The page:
8. Resting prone, place your hands, palms face down, beside your torso below your shoulders. Bring your inner legs together with the tops of your feet touching the mat, rooting your tailbone into the earth. Moving from the low back with little to no weight in your hands, rise into Bhujangasana (cobra pose). Be sure to elongate the back of your neck by looking down and a few inches ahead. Hold for a few breaths, then rest, turning your head to one side.
If you are new to the practice, repeat this posture—strengthening your spine slowly, patiently, in preparation for future backbends. If you’ve been practicing for a while and your spine feels ready, reach back with your hands to take hold of your feet. Roll forward onto the soft upper abdomen and lift your legs skyward, rising into Dhanurasana (bow pose). After a few breaths in your chosen expression, rest back to the earth, turning your head to the opposite side.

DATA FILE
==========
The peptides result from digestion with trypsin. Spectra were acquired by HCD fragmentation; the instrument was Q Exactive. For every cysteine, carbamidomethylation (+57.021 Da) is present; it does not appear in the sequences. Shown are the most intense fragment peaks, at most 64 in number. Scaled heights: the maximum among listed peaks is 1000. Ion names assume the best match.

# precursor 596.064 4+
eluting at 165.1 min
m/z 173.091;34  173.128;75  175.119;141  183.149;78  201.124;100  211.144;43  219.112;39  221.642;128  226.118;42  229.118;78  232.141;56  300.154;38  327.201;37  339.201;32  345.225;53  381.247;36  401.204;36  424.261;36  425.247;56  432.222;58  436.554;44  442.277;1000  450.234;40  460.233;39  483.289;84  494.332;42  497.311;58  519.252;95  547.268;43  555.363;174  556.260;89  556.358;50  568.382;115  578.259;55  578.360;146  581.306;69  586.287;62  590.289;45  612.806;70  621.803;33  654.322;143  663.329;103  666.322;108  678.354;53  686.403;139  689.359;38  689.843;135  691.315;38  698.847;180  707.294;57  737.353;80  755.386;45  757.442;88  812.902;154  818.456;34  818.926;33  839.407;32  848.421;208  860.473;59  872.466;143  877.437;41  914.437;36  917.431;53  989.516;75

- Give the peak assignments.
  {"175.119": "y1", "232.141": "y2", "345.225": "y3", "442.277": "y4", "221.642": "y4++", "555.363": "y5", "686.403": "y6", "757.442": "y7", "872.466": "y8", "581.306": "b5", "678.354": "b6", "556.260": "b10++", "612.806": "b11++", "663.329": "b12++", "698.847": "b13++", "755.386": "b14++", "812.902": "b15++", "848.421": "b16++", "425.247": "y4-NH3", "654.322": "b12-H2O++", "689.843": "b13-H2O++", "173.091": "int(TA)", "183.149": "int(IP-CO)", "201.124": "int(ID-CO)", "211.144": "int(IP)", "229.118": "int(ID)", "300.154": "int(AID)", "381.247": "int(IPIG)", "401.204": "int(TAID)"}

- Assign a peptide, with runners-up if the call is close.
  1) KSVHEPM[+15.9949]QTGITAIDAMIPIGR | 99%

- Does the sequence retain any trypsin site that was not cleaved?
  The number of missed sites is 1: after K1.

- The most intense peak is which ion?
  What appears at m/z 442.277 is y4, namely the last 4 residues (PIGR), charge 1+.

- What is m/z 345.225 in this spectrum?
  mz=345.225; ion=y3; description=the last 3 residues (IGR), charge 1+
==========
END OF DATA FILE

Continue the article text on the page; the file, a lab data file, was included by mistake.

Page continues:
9. From prone position, place your hands by your shoulders and push up into high kneeling, knees hip-width apart and thighs perpendicular to the floor. Rest your palms on either side of your low back, offering support to your spine. Begin to arch backward, searching for an evenly distributed curve while avoiding compression into the low back.
Stay here, or reach back to hold the heels or even arches of your feet, finding Ustrasana (camel pose). Honor where you are today, cultivating change and growth yet never pushing beyond a steady, easeful place. After a few breaths, return to high kneeling then sit back on your heels.